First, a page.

[ExI] Economic laws/was Re: retrainability of plebeians

BillK pharos at gmail.com
Fri May 1 17:22:29 UTC 2009

On 5/1/09, dan_ust wrote:
>  Not at all.  The free market is an ideal.  However, economic laws, like the Law
> of Supply and Demand, apply to non-ideal conditions.  This is why that law is
> applied fruitfully to regulated markets.  For instance, the reason why many
> economists argue against rent control and minimum wage laws (and other price
> controls) is because the Law of Supply and Demand shows how, all else being
> equal, these interventions will not have the intended outcomes -- unless the
> intention is to, respectively, cause housing shortages and increase unemployment.
> (The Law, of course, does not mathematically predict the amount of real world
> shortages or gluts.)

I have responded in more detail to a later post than the one you quoted.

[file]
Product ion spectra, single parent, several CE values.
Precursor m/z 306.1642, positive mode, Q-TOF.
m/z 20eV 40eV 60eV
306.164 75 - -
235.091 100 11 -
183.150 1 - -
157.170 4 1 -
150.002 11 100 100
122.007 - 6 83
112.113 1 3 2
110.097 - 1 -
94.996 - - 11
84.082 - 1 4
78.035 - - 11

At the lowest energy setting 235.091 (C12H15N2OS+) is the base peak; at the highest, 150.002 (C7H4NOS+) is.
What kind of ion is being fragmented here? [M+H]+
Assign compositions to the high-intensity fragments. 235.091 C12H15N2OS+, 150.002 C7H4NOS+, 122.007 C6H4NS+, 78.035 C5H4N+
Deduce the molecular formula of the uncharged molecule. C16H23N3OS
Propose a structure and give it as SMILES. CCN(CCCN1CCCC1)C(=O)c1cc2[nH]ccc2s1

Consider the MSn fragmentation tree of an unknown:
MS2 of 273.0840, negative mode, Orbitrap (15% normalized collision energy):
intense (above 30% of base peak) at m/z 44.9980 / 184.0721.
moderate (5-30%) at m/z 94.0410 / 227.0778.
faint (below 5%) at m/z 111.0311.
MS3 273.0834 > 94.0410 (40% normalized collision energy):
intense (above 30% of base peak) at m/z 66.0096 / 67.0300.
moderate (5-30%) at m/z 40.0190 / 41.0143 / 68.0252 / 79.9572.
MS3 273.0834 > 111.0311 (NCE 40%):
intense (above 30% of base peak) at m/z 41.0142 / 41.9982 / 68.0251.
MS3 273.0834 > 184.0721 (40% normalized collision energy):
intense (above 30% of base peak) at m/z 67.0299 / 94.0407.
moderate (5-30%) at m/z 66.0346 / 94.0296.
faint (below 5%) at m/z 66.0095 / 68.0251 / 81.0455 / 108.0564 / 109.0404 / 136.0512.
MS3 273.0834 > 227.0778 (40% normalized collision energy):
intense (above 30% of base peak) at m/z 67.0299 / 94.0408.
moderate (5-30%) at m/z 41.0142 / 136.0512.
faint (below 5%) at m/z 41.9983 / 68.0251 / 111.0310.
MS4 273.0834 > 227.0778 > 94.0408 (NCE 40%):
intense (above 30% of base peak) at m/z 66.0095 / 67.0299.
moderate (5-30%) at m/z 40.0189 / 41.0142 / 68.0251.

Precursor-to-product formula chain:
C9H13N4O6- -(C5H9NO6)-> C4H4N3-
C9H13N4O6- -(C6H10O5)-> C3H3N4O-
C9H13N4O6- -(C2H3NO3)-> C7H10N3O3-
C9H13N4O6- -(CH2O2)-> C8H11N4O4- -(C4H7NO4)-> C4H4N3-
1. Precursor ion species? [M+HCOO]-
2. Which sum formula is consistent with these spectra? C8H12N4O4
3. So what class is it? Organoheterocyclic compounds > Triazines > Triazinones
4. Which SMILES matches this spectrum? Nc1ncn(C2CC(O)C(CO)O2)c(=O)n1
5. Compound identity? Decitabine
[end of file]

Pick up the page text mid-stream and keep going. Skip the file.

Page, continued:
But, to summarize, I feel it is a very odd sort of law that has
unpredictable outcomes. Because 'all else is *never* equal' every
situation has to be examined on its merits.

As just one example, if GM cut the price of their cars by 10%,
consumers probably wouldn't rush to buy. Why not? Where has the 'law'
gone that says cut prices = sell more? It is because of expectations
that next month prices will be even cheaper.
Or, maybe, GM might go bust, so they wouldn't buy a GM car at any price.
Or, maybe, they just don't like GM cars.

This applies to every price change. You have to examine the special
circumstances every time. Put prices up, sales increase. Why? Because
the goods now have an added 'expensive' image. There are other
explanations as well.
It might as well be random.

I much prefer a 'law' that says if you do x, then y will *always* happen.
That's my kind of law.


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